In vehicles in the so-called Salt Belt, including the East Coast and most of the Midwest, complaint rates about failing brake lines were 43 per 100,000 vehicles sold, compared with 3 per 100,000 in other states, NHTSA said.
“In 26 of these incidents, the increase in stopping distance that resulted was alleged as a factor in a crash, and in 10 others, the vehicle was intentionally steered off the road or into another lane of travel in order to avoid a crash,” NHTSA said.
The investigation is still active, an agency spokesman said. The agency doesn’t comment on pending investigations, he said.
The agency hasn’t posted anything to its public docket on the investigation since early 2013. It shows that investigators asked for comparable warranty and engineering data from Ford Motor Co. (F), Chrysler Group LLC and Toyota Motor Corp. (7203)
GM told regulators that vehicles with one failed brake line are still capable of stopping under the power of the other line. Further, it said the vehicles were designed to meet federal safety standards ensuring redundancy in case there’s a brake-line leak.
GM has worked to clear the decks of lingering safety questions in the wake of congressional hearings, the largest-ever civil penalty imposed on an automaker and a criminal investigation related to its years-long delay in recalling 2.59 million small cars this year for flawed ignition switches.
Chief Executive Officer Mary Barra has since stepped up efforts to shed the automaker’s reputation for foot-dragging on defective parts, ramping up its recalls to a record for U.S. safety fixes by an automaker in a calendar year. In the first half of 2014, GM recalled 25.7 million cars in the U.S. and almost 29 million in North America.
GM puts the onus on inspecting brake lines on vehicle owners and their mechanics and denies there’s a defect. Owners need to have brake lines inspected regularly, in the same way tires or fluids must be checked.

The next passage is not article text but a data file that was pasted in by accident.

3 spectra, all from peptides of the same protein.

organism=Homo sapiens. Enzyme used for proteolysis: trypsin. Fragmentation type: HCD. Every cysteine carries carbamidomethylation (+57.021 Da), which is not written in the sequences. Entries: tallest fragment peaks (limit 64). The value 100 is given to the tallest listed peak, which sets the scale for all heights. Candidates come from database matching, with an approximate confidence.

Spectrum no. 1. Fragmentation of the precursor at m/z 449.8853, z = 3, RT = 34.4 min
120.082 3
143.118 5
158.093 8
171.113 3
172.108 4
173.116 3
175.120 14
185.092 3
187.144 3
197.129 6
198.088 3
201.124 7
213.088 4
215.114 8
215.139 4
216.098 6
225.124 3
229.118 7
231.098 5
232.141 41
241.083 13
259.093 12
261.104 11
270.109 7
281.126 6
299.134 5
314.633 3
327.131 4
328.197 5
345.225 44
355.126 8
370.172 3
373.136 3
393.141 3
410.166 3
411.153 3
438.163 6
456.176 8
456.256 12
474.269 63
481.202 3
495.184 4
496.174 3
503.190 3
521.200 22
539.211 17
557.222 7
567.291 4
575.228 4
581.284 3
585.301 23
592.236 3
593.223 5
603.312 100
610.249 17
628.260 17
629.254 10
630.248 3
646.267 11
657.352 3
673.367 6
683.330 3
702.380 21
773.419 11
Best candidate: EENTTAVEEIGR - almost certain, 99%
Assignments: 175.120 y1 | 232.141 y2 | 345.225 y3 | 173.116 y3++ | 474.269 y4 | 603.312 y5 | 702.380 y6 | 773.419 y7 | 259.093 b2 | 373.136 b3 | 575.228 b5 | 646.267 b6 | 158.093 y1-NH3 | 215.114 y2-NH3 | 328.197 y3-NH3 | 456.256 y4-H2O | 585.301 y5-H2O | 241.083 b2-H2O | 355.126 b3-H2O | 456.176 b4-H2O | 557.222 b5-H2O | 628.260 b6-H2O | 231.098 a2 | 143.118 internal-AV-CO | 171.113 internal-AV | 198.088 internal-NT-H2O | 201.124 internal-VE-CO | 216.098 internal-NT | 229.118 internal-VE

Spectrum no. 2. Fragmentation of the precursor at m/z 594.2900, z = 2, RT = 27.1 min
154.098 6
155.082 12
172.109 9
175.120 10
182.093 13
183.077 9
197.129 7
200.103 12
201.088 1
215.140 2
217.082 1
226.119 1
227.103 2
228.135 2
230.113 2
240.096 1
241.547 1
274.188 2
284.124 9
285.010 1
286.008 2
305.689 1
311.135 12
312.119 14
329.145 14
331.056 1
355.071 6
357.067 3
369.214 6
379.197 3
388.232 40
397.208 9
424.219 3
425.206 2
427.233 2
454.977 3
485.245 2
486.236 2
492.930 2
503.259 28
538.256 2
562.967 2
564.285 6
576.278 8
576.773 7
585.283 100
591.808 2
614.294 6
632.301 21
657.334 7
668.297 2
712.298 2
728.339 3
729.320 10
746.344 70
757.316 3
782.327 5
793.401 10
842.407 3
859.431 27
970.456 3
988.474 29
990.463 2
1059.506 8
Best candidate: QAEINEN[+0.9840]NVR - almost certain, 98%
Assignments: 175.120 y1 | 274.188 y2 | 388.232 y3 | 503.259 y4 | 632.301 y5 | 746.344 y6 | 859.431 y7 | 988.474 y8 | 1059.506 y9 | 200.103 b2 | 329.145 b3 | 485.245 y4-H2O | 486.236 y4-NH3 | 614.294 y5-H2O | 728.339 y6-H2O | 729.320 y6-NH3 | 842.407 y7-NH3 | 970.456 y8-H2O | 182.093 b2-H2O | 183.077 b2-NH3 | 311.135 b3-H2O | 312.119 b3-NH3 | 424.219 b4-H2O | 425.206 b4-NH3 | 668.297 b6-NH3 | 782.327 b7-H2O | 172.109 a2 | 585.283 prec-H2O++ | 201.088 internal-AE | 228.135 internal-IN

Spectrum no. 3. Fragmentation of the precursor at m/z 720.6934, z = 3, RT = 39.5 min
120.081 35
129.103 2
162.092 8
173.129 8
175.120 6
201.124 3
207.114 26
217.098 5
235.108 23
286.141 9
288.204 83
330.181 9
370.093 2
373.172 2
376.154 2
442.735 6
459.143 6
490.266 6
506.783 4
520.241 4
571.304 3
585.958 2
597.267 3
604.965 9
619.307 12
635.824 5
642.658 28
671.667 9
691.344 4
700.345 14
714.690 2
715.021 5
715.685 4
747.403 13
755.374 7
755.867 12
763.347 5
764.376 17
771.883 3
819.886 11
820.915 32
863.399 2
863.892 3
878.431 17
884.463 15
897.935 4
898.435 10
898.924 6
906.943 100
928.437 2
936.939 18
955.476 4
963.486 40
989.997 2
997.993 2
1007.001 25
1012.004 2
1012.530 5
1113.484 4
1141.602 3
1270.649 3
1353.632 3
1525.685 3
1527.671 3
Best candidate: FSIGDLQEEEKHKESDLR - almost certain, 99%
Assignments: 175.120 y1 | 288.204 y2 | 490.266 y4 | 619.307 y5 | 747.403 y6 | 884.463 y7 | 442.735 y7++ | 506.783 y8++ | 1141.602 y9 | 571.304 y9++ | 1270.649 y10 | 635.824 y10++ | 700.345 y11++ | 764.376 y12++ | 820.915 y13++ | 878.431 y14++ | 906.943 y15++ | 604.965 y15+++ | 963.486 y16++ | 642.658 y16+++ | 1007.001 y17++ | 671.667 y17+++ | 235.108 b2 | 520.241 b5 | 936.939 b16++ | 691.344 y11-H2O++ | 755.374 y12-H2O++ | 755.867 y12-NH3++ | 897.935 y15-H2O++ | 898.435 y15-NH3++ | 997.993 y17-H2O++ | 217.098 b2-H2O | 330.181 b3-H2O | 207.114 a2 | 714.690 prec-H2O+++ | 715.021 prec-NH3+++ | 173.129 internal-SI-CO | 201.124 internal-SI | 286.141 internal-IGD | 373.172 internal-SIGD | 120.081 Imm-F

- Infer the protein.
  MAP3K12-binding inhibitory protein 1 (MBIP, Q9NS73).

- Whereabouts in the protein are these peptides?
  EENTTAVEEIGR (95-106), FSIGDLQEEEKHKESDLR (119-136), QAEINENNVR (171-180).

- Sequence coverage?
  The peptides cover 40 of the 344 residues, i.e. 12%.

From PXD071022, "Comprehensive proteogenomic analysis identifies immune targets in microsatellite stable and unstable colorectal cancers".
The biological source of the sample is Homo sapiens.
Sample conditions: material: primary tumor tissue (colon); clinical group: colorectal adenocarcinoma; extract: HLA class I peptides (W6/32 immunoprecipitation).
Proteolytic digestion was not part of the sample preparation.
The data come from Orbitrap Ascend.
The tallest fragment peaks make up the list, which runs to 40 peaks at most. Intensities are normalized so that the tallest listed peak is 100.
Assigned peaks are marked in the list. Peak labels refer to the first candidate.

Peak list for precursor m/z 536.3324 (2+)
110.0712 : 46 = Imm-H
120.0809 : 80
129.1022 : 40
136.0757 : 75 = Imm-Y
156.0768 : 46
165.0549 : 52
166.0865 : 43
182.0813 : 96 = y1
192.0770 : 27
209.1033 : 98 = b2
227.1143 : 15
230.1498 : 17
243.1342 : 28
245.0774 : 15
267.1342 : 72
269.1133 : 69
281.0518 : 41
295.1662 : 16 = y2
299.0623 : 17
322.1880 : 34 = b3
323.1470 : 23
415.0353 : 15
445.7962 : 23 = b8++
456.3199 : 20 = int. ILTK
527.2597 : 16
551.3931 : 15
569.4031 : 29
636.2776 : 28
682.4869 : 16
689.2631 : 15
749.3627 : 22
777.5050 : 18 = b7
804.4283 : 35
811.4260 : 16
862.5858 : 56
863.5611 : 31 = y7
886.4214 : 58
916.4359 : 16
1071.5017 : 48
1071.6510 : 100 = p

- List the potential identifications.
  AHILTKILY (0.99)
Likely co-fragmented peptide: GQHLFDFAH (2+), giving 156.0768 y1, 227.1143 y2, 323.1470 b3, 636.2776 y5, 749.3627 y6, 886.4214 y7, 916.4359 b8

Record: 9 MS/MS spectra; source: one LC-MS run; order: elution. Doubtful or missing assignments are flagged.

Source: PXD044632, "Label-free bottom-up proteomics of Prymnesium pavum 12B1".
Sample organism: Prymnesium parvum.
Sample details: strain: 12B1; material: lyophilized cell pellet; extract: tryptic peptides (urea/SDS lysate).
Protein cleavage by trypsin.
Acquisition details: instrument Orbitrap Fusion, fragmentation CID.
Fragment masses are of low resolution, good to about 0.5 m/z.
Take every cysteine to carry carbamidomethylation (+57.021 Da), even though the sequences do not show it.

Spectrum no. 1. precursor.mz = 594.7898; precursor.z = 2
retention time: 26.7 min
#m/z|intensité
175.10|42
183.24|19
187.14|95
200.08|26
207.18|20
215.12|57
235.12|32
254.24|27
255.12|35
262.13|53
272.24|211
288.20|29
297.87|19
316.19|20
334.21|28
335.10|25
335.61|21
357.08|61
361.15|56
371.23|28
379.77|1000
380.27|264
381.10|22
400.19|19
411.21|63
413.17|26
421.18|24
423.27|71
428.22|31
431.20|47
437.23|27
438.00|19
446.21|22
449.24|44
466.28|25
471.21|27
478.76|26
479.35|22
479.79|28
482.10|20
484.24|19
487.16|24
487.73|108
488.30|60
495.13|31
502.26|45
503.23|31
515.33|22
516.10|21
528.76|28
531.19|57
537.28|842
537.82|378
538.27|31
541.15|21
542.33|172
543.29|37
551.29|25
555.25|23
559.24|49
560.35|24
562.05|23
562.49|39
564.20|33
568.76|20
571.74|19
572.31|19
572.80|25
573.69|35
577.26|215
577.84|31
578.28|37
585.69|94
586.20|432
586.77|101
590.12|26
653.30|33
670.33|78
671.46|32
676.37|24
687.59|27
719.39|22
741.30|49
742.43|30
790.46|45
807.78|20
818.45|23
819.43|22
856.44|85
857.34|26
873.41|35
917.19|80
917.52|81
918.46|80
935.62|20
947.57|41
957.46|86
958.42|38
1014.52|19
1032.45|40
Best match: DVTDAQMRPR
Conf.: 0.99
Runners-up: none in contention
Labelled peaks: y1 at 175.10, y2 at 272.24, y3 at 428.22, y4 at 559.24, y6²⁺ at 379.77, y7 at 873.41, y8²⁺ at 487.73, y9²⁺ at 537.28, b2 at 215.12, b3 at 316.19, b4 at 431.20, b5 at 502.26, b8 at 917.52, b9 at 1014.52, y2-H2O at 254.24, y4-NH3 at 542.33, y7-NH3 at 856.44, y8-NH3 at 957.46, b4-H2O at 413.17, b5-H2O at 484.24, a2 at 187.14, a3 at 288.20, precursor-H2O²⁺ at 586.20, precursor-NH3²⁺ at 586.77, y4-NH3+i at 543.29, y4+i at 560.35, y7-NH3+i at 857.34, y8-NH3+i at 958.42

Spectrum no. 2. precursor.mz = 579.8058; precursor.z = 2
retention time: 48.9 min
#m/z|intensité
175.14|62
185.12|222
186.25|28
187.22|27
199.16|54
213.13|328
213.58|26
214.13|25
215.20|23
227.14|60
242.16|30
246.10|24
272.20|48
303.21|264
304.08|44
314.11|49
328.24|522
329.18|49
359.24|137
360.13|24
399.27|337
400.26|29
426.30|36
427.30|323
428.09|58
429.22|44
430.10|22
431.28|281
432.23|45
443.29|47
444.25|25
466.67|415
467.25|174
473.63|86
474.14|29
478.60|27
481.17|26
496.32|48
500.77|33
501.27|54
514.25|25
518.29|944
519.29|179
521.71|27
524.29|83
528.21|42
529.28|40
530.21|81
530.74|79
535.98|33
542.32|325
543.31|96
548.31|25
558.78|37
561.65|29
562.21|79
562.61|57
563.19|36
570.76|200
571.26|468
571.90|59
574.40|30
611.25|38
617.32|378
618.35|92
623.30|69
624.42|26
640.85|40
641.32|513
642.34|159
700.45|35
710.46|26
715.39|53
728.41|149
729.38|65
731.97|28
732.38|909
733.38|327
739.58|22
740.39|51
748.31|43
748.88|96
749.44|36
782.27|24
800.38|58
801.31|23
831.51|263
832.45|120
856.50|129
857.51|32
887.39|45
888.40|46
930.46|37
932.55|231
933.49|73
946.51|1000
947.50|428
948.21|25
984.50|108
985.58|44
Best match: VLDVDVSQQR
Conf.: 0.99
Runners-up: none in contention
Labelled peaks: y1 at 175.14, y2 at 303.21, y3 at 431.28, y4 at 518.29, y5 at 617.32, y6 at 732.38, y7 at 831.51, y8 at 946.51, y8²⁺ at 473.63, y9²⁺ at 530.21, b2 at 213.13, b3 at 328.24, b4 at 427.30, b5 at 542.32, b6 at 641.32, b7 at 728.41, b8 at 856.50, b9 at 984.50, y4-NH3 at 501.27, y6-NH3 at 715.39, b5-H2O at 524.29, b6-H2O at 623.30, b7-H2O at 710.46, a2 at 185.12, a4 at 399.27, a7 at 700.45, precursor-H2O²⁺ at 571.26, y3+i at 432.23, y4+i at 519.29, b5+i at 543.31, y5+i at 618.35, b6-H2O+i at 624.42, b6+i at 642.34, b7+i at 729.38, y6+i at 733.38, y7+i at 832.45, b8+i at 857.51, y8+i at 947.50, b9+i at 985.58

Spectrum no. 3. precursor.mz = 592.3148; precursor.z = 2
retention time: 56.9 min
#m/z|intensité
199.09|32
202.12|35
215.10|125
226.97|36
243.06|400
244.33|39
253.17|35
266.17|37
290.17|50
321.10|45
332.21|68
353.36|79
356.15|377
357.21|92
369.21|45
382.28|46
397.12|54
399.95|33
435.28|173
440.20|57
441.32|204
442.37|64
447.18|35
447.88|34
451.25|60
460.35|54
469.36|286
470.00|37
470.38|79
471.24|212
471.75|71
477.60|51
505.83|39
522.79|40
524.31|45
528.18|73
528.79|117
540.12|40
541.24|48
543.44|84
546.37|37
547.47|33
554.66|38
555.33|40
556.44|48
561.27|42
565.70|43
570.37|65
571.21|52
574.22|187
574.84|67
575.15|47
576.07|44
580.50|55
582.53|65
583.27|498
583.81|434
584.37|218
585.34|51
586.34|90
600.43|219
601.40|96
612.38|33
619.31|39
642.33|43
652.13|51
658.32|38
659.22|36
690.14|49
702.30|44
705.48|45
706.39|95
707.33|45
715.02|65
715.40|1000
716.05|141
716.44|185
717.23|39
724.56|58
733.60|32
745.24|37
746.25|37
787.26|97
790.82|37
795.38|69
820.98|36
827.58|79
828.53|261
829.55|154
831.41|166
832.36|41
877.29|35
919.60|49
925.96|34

Another automaker experiencing similar brake-line rust has reacted much differently. Subaru, a unit of Fuji Heavy Industries Ltd. (7270), recalled 660,000 Outback, Legacy, Impreza and Forrester vehicles in 20 cold-weather states and Washington, D.C., on July 3 to check corrosion. A similar recall started in April 2013 for brake-line corrosion covers about 274,000 Outback and Legacy vehicles.
An analysis of NHTSA’s public complaints database by the Falls Church, Virginia-based National Legal and Policy Center, a research group focused on government and corporate corruption, shows 1,372 brake-line complaints in Chevrolet models from 1999 through 2008, compared with 153 in Ford-brand models, 58 for Toyota and 15 for Honda.
One GM owner told the agency his lines burst as he was coming home from a trip. His truck had just been tuned up. The vehicle couldn’t stop and ended up in a 200-foot ravine.
“GM should have to pay for these repairs at the very least,” the driver told NHTSA. “I myself still have to figure out how to deal with my newly fused spine due to this accident.”
The vehicle brake line is not one of the parts a person should expect to have to replace in the normal lifetime of a vehicle, said Bill Visnic, senior editor at vehicle-purchase website Edmunds.com.
“In a typical duty cycle, it should effectively last the life of the vehicle,” he said. “It’s down there with the chassis and it should be designed for that environment to resist corrosion.”